Posted: Apr 10, 2017
Generating electricity from the sun “is a must”, according to leading Spanish wine producer and environmental activist, Miguel Torres.
Speaking last month at a Torres press event in London, head of family-owned wine business, Miguel Torres, spoke of his desire to make Bodegas Torres run entirely on renewable energy, above all using power generated from the sun.
“Photovoltaic panels are the energy of the future, solar energy is a must,” he stated, adding that Bodegas Torres installed last June an additional 6,000m2 of PV panels, doubling the area to total 12,000m2.
At the Torres Pacs del Penedès winery there are 12,000m2 of fixed photovoltaic panels – enough to cover
approximately 10% of the winery’s electric energy needs
Continuing, he said, “In 1.5 hours, there is enough energy supplied by the sun to power our entire planet for one year,” before commenting, “And yet, we are still using other forces.”
Currently, he recorded that Torres’s Spanish wine operations are run using 30% renewably-sourced power, but said that he believed the business could soon generate all its energy needs using renewables, noting that this year he is also using geothermal energy to supplement his other sources – which, along with the sun, and the wind, include burning vine prunings to generate power, having installed the largest biomass boiler in the Spanish wine industry three year’s ago.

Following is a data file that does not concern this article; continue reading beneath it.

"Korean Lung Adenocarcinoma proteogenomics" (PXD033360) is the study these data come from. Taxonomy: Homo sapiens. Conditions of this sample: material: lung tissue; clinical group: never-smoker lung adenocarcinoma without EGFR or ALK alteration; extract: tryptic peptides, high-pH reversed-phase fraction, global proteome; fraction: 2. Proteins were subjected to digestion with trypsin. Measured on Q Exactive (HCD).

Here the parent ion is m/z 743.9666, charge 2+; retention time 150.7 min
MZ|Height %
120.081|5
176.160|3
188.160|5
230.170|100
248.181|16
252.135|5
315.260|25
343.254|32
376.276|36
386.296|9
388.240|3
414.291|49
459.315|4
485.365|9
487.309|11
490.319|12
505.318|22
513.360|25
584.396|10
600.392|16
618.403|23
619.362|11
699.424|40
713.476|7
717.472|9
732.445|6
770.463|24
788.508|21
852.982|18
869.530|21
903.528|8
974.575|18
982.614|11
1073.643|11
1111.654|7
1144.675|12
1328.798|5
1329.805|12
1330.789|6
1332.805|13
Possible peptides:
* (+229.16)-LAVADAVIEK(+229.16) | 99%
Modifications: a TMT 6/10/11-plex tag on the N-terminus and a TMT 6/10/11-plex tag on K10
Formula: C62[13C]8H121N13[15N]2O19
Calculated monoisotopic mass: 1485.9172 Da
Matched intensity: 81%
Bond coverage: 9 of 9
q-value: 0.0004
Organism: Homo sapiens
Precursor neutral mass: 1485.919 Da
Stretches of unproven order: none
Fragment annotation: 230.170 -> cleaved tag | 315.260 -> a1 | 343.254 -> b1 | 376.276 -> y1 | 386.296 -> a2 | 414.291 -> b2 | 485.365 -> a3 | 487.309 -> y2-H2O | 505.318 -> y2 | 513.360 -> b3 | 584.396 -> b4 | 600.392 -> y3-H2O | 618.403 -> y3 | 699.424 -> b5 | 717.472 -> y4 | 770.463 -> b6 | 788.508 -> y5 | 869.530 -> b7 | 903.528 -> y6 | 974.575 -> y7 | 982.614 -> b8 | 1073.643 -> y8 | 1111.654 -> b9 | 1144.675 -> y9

As previously reported by the drinks business, Miguel Torres also said that producers who adopt organic viticulture should be made to use renewable energy sources to offset the increased carbon emissions from the farming practice.
“I would like Brussels [the official seat of European Union] to legislate that if you use the organic label and you have to spray more often then you should have to use more renewable energy to offset your emissions,” he said.
However, commenting on this latter point on thedrinksbusiness.com, Peter Melchett, who is policy director for the Soil Association UK and an organic farmer, said, “Miguel Torres’ suggestion that organic farming uses more energy because of repeated spraying is not true, and research on organic farming generally shows lower energy use than non-organic.”
In particular, he recorded that manufactured Nitrogen fertilisers used in conventional agriculture cause around 40% of the greenhouse gas emissions from farming.
“Organic farming is better for farmland wildlife, for preventing diffuse pollution and for climate change,” he concluded.
by Patrick Schmitt
April 6th, 2017
Source: The Drinks Business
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